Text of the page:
There’s no doubt that Iron is essential for humans as well as dogs, but pets normally receive sufficient amounts of this important mineral when they’re routinely fed quality foods. Therefore, routine supplementation is typically not needed.
There are, however, scenarios where levels dip making extra iron necessary but such deficiencies are usually linked to medical problems. Providing a dog with additional amounts of this mineral without a diagnosis is questionable and possibly dangerous, though toxicity is rare.
Give iron supplementation to your pet only after a medical diagnosis is performed. If you have reason to believe that your dog is lacking then involve a veterinarian because you certainly don’t want anemia to develop.
Can I Give My Dog Extra Iron? Answer: Yes, if a vet finds a deficiency
In any case, most human-formulated supplements aren’t as well suited as those designed for pets.
We give our youngest dog a quality canine-formulated iron supplement after it was confirmed that she was mildly deficient. We’ve since improved her diet. Finding out the underlying reasons for low iron levels is important and should be a priority. A good vet will provide the type of iron supplementation plan, if required, for your dog’s particular needs.
There’s an excellent supplement made for dogs already suffering with anemia.
Reasons for Deficiencies
Many dogs lack a quality diet and therefore don’t get their iron needs met. Losing lots of blood, either internally or externally, is another reason for low iron levels. This can occur, for example, if your dog has a bleeding ulcer. Puppies can have low iron levels if the mother lacks this mineral. Less common causes involve parasite infestation or urinary tract infections.
Too little iron can be problematic. Have your dog or puppy checked out if you suspect something is wrong.
Iron & Associated Anemia
Dogs can get anemia if they have an iron or vitamin B12 deficiency. In any case, it’s important to identify such a problem early on. Anemia, or low levels of red blood cells, could be a sign of something more serious. Ideally, a vet should begin a treatment plan for such a concerning underlying issue and this usually requires more than just basic iron supplementation.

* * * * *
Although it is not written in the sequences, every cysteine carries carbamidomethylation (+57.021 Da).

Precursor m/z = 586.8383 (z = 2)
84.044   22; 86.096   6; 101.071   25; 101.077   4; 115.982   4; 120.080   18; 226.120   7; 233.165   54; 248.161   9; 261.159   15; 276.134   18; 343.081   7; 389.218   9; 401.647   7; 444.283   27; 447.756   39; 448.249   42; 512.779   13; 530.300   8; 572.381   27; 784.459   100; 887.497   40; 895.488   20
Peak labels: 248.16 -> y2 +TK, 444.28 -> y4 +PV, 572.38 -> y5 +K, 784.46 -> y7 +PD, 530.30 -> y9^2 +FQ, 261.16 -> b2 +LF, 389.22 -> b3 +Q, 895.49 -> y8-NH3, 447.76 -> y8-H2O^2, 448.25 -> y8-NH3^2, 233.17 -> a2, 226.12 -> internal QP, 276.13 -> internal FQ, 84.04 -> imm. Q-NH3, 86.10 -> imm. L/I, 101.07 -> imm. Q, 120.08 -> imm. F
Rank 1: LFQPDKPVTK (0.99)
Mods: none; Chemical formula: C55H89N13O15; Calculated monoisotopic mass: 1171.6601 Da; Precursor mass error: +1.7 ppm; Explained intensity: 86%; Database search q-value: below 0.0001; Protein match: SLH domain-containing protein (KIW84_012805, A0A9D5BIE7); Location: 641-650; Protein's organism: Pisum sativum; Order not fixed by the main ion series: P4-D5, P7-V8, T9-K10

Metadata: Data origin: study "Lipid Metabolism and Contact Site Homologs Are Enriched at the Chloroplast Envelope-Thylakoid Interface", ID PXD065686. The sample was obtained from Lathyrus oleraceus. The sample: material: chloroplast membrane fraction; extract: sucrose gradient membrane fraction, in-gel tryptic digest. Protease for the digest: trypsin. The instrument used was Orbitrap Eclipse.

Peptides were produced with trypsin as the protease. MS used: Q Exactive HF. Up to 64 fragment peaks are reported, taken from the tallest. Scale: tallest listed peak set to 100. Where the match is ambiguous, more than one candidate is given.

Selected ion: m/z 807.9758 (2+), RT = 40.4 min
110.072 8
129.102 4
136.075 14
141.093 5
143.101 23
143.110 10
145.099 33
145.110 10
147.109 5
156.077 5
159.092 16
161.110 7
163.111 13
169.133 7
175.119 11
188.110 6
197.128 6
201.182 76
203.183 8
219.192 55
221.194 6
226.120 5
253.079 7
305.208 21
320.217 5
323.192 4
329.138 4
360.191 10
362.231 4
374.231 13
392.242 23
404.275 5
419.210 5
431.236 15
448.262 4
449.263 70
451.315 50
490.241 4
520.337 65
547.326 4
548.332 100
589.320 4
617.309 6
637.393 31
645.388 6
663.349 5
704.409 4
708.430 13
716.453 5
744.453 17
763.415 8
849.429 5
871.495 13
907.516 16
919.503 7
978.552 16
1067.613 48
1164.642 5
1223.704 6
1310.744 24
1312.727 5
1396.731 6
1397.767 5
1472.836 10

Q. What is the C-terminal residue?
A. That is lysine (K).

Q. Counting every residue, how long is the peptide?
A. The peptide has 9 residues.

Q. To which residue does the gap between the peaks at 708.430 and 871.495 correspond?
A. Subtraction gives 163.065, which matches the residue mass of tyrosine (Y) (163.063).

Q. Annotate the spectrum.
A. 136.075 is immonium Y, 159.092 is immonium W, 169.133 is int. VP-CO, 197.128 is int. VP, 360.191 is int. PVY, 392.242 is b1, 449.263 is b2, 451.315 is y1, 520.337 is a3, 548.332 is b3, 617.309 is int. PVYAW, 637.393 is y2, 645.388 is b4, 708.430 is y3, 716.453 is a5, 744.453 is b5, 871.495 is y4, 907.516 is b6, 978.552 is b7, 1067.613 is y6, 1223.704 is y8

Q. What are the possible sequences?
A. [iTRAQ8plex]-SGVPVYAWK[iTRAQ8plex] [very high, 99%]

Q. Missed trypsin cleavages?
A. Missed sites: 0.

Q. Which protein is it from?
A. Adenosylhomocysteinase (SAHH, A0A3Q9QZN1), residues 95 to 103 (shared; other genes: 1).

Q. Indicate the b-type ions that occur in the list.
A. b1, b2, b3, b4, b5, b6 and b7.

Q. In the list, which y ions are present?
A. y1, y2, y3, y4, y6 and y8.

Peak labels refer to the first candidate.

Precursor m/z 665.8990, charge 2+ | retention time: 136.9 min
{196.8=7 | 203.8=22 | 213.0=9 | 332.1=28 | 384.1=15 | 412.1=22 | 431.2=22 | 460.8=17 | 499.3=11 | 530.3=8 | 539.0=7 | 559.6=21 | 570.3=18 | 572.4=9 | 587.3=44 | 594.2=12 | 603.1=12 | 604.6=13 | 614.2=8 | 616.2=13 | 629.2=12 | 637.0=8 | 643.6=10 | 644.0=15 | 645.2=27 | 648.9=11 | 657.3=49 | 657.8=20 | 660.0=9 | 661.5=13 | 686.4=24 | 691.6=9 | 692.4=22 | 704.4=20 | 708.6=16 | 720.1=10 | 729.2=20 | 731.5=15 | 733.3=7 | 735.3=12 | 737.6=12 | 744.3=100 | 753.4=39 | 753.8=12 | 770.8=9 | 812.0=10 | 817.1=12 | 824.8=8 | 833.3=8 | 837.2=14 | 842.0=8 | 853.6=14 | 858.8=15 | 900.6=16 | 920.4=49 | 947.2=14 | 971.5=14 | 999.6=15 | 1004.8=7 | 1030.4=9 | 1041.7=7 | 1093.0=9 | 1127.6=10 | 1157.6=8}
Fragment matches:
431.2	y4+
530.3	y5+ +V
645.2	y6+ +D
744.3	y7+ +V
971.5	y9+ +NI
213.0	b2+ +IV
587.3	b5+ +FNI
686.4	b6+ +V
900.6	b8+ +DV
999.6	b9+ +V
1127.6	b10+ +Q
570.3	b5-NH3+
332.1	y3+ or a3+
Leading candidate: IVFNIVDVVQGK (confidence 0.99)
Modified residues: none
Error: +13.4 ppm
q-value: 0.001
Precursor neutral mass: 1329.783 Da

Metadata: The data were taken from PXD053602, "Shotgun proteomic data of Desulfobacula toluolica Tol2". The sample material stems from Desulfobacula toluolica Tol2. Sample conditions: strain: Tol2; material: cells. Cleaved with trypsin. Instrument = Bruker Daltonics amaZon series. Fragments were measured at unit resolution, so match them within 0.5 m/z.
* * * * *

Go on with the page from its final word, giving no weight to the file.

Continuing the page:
Either injectable iron dextran or ferrous sulfate, taken orally, may be prescribed by a vet.
Symptoms and Guesswork
If you suspect that your dog is deficient in iron then get them evaluated by a veterinary professional. They will likely test the blood and urine. A good vet will provide solutions that are tailored for their particular illness or deficiency. Your dog may not even need an iron boost.
Just don’t give a supplement based on guesswork. Vitamin deficiencies, including lack of iron, can be quite worrisome if they linger too long. Signs of low iron levels can manifest in the form of poor appetite, lack of playfulness, constipation, change in stool coloration, depression, general weakness or lethargy.
Checking Fido’s Iron Levels
Check the inside of your dog’s mouth to see if parts of the tongue or gums have turned light pink or a whitish color. This can be cause enough to start looking for other symptoms. Some owners instinctively know when a pet isn’t quite right. In any case, you should also evaluate the type of dog food you are providing.
Sufficient Iron is Automatic
Providing a quality diet to your dog will, under normal circumstances, cover their iron requirements. Once that’s in place, you simply need to stick the same daily diet routine. This strategy is beneficial for both you and your dog and you won’t have to worry about an iron deficiency situation.
Conclusion on Extra Iron
Dogs don’t normally need iron supplementation unless there is a medical reason for providing it. Perhaps your dog suffers from something that causes their iron levels to dip, but a proper diagnosis critically important. If your pet does need extra, consider an iron supplement designed for dogs instead of a human product. Otherwise, provide a quality dog food and stop worrying yourself.